Leadership cannot be taught, it has to be encouraged. That is my view of the world and nothing I have seen in my very short lifetime has shown me otherwise. The problem of leadership in American culture is a complex challenge. We have bought into the idea that leaders are created in business school with ever more specialized management degrees. This philosophy could not be further from the truth. Leadership is about getting those around you to perform above their own expectations and to feel included and empowered. Leaders are great managers, unfortunately great managers are not necessarily great leaders. Business school can turn poor managers into great managers, but cannot create leaders.

The education that creates leaders starts in early childhood. It starts in the home at play. Creating leaders is about allowing your toddler to make decisions. It is about allowing her to be her own change agent. It is about explaining why. It is about explaining your yes and no answers equally. It is about recognizing that our toddlers learn from us. They are sponges and their best and worst habits are learned long before they can explain their decisions. Early training prevents later correction.

As the father of the two smartest daughters in the world I can attest to the strength of character of toddlers. My girls are now 3 and 5 and it is clear that they have very different personalities. In spite of their differences they both are confident and insist on making their own choices. They don’t readily follow the crowd. They, like little girls everywhere have been infected with the princess bug, but I smile when they choose the “boy” toys or face paint patterns. I am happy that they have been allowed to make their own choices and will not follow the other girls to the dolls but more often than not want both the doll and the truck. Having a community that supports our  girls is vital for the development of future female leaders.

For me, growing up around equally strong men and women instilled a powerful sense of place and robust confidence. This is what I want for my daughters and all our daughters. However, there is a noticeable lack of strong female leadership in our country. I would consider myself a feminist and believe that my girls are capable of doing and achieving anything they desire. Because there are physical limitation does not mean that she is not capable. The question is, are we willing to design and improve so she can express her full potential? This is the key question that needs answering. I know what my answer to that is. My daughters will never be told by me that they cannot. No one in my presence will go unchallenged if they suggest that my daughters cannot. I will lovingly push and challenge them, because they are just as capable as their male peers. It is time for us to use technology to level the playing field and allow all who would to be challenged by all this worlds has to offer.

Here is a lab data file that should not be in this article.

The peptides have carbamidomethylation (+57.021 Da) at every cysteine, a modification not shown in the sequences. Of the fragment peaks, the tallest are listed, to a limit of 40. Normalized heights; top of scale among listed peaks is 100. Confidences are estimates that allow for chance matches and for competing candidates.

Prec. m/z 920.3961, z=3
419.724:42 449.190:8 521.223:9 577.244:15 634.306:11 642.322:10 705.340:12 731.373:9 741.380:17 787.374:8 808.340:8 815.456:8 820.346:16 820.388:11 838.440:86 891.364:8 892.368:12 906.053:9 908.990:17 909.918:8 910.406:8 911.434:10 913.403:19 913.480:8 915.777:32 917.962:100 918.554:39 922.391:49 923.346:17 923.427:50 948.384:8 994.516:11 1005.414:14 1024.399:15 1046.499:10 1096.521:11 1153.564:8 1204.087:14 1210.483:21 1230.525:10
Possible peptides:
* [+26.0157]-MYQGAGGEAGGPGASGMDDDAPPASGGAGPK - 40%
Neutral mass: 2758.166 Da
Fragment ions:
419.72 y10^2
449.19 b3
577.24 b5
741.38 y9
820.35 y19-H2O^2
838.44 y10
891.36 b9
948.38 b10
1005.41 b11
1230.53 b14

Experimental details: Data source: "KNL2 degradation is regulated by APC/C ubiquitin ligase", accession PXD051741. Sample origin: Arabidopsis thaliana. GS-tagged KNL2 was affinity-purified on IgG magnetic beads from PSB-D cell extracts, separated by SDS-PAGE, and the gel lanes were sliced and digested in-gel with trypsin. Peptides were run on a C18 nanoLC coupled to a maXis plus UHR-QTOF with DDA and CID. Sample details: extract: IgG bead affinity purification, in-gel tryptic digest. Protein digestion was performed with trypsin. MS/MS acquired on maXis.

I have a difficult relationship with children’s toys. My difficulty maybe born from the fact that I did not get many toys as a child. At least I do not remember getting many. What I do remember is making “stuff”. I was never really good at making “stuff” but it was fun. I never felt deprived, I just did not know any other way. I do remember once asking for a plastic pickup truck. I received it and promptly took it apart. I am sure I got more than that, but I do not remember any others. What I remember to this day is the “stuff” I tried to make and the “stuff” I succeeded in making. The experience was my reward.

How to replicate that experience with my two daughters is going to be a challenge. They already have more toys that I had in my entire childhood and they continue to receive more. I hate toys not just because I consider them a waste of hard-earned resources, but because most toys are disposable objects of materialism. Most toys teach our kids to be comfortable spending money on goods that are disposable in content and quality.

The peer pressure to give our kids toys is immense and unrelenting. It is ever-present and both subtle and obnoxious. The subtle pressure is suggesting to us that not allowing our kids toys will make them stand out as different, that it will harm their self-image. This suggestion is without evidence and contrary to the facts. The challenge to all parents is to prepare our children for the full breath of experience that is adult life. How we execute that charge will determine our children’s chance of success in life.

How do we face down the pressure and give our children that running start? I would suggest that we embrace the toy giving culture. It may seem counter to what I have said so far but we can always use popular culture to our advantage if we look carefully for the diamonds in the rough. I suggest that we give toys sparingly and only items that are educational and multi-dimensional. All toys should meet these criteria; teach scientific facts, have varied uses and be challenging and reuseable.

Toys should be special treats. They should be significant and memorable. One or two memorable toys per year should complement a year filled with memorable experiences.

Go make some memories while finding those extraordinary toys.